I've used both extensively.
NodeJS and PHP both run server side.

Relative Features of Node:
  • Typically run standalone without apache or nginx
  • Is not multi threaded, but is defaulted as async (which makes it non-blocking)
  • It's javascript syntax (the more complex the feature, the less built out it is)
  • A lot of devs get super excited, build a library, then don't keep up with the next flavor of node
  • npm is cool, until its not. It supports windows, but will break pathing after a while.
  • hasn't been used a lot in ecommerce server side environments
  • Make sure your Database has a module.
  • Make sure you figure out how you are going to keep it running (as a service / cronjob?)
Relative Features of PHP
  • Typically run behind apache or nginx (standalone is considered beta, not for production)
  • Is not multithreaded and a single process is blocking (apache/nginex spawn multiple processes). Additional ReactPHP.
  • Php syntax - just happens to be very clean.
  • Composer is cool.
  • much more mature in the e-commerce space.
  • Your database is probably supported

I personally prefer PHP - it's more mature and I like the syntax.

You are correct in your suspicion, you do need an SMTP server. If you are running in a Windows environment, the 'mail' function might use a built in Windows SMTP (which might need to be configured).

Here is the PHP documentation.
More specifically, the runtime configuration

Also, are you getting any specific error message? If not, what is your output? Do you have any PHP Ini settings for mail?

To Ips's point, I would recommend asort.
It also helps to reduce the 'scope' of the issue. You have a double array, but only the sort on the outer array is relevant. I've removed everything else. Now, you may not need asort if you don't care about the index. The 'printout' from the following method should clarify.

  public function ExplanationIndex()
    {
        $data = [ // initialize everything
            'title' => 'User Group Permissions'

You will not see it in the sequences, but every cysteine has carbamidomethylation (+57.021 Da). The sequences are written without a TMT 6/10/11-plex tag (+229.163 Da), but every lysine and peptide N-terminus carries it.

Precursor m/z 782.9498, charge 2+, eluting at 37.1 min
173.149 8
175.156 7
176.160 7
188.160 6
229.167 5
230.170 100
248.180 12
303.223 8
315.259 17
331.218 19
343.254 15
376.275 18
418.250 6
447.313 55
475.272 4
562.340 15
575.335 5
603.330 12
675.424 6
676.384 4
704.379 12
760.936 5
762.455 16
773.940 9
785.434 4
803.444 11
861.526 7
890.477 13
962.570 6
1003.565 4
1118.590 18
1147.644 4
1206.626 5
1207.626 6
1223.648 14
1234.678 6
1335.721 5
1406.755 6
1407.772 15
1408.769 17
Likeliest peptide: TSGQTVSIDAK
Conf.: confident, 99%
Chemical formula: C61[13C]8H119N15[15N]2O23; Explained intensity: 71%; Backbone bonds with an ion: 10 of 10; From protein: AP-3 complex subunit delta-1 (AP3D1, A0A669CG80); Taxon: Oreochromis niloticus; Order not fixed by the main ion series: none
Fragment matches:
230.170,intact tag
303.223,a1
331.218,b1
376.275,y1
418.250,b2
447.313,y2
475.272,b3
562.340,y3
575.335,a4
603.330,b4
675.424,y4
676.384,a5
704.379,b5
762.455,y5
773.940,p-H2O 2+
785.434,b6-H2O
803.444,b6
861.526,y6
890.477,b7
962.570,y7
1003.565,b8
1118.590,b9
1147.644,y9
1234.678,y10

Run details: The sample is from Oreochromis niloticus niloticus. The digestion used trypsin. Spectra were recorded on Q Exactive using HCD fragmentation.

]; 

        // sample 'file' list, unsorted.
        $file_list = ['z','y','x','w','a','b','c','d','e'];
        echo 'before';
        print_r($file_list);

        // initialize the array
        $controller_file_list = [];
        foreach ($file_list as $file)
        {
            $controller_file_list[] = [
                'name' =>           $file.'name',
                'controller' =>     $file.'controller',
                'module' =>         [rand(0,100),rand(0,100),rand(0,100),rand(0,100),rand(0,100)],
                'install' =>        $file,
                'installed' =>      (bool)rand(0,1)
            ];
        }

        asort($controller_file_list);        
        echo 'after';
        print_r($controller_file_list);
        $data['controller_files'] = $controller_file_list;
    }

Nightrain is an interesting Python wrapper of a PHP webserver running on localhost. It still uses up a port. Essentially, someone made a browser for PHP and burried all the browser elements to make it look like an application.

Yes, it does allow you to make a 'application' looking thing. However - in its current state you cannot even hide the console window in the background.

Currently, php can run standalone as a 'desktop application' - but it does not have a decent method for visual rendering (i.e. it runs command line). The optimum approach to convert to a Desktop application would involve php without a webserver running.

Anyhow, it is a good effort, it 'looks' like what you might want for an application - but it definately does not behave like one.

RikTelner commented: Thank you for your contribution. +2
diafol commented: havent tried it yet - good observation - thanks +15
Huge Disclaimer about security

The first, and most critical piece of information is that your query is vulnerable to an injection attack. In fact, your current problem is the equivalent to how an injection attack works.

Here's a not quite appreviated rundown of how PHP interacts with SQL. First, to run a query on SQL, you need a string in PHP select somevar from some table where table.col='value';. This works great. So we move to the next step of making the query dynamic and adding a variable. select somevar from sometable where table.col=$value;. This still seems fine, but in fact could be susceptible to an attack. For you see, the $value could really be ANY value. Let's say for example, $value = '2;drop sometable;'. Now, you run the full query as this: select somevar from sometable where table.col=2;drop sometable;. In your question, you are getting the value from a $_POST variable, meaning, anyone who can view the page can do anything to the database.